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Omniscan: The Story So Far

General Electric is in a liability fight over a rare and sometimes fatal disease that has been linked to a dye used for MRI scans, with a preponderance of cases involving a GE product called Omniscan.

The disease, nephrogenic systemic fibrosis, or NSF, isn't fully understood, but nearly all cases have involved patients with kidney problems who were injected with MRI contrast agents. In the United States, more than 500 lawsuits have been filed against manufacturers of the drugs, with about 400 of those involving GE.

GE is contesting the lawsuits, saying that it has properly warned of potential risks for some patients, and that there is no proof Omniscan causes NSF. But the company has ignored advice from its own safety experts to restrict the use of the drug, and it has urged the Food and Drug Administration to treat all such agents as equally risky.

The FDA has gone along, despite the findings of two staff doctors that Omniscan is riskier than its rivals. Now, however, an advisory panel has recommended that the agency effectively ban Omniscan and a similar product, Covidien's Optimark, for use on patients with kidney problems.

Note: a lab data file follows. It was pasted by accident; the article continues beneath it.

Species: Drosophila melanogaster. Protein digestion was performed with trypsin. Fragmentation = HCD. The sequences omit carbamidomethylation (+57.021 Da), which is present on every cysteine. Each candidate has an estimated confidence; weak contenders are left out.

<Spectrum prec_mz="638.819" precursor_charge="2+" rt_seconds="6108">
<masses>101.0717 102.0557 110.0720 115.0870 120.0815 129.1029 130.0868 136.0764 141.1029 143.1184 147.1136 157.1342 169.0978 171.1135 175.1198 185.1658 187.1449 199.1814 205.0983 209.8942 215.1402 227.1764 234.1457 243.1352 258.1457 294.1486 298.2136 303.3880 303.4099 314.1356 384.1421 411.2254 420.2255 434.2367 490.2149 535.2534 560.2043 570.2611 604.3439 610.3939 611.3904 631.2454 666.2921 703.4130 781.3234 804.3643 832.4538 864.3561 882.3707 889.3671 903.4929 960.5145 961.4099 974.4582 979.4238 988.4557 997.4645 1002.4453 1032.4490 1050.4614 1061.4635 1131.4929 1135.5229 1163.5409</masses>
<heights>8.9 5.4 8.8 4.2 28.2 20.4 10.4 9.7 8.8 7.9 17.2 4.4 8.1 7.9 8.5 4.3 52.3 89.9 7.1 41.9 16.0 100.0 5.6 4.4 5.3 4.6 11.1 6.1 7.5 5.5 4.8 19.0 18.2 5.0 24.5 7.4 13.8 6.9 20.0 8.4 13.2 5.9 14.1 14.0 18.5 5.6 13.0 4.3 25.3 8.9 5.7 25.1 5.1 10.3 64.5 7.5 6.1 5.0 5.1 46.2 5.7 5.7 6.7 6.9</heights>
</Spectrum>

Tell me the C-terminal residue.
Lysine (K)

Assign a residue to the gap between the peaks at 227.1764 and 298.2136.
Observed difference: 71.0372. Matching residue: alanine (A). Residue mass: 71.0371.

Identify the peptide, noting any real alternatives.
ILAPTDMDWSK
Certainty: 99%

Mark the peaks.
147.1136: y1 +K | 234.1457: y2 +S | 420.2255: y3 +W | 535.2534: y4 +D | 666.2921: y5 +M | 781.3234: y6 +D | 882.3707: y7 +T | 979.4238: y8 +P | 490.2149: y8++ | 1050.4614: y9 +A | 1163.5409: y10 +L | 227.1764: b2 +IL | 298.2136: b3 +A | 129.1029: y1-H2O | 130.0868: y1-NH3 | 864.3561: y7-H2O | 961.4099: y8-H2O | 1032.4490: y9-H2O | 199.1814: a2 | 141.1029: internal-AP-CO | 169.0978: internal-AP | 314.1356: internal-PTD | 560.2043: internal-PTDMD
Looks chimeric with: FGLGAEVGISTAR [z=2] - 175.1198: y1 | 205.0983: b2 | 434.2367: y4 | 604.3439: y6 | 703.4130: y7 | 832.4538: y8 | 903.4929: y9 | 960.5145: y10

This article is part of an ongoing investigation:
Omniscan

Omniscan: Specter of MRI Disease Haunts General Electric

A rare disease linked to MRI scans has left GE fending off claims of liability.

The Story So Far

General Electric is in a liability fight over a rare and sometimes fatal disease that has been linked to a dye used for MRI scans, with a preponderance of cases involving a GE product called Omniscan.

The disease, nephrogenic systemic fibrosis, or NSF, isn’t fully understood, but nearly all cases have involved patients with kidney problems who were injected with MRI contrast agents.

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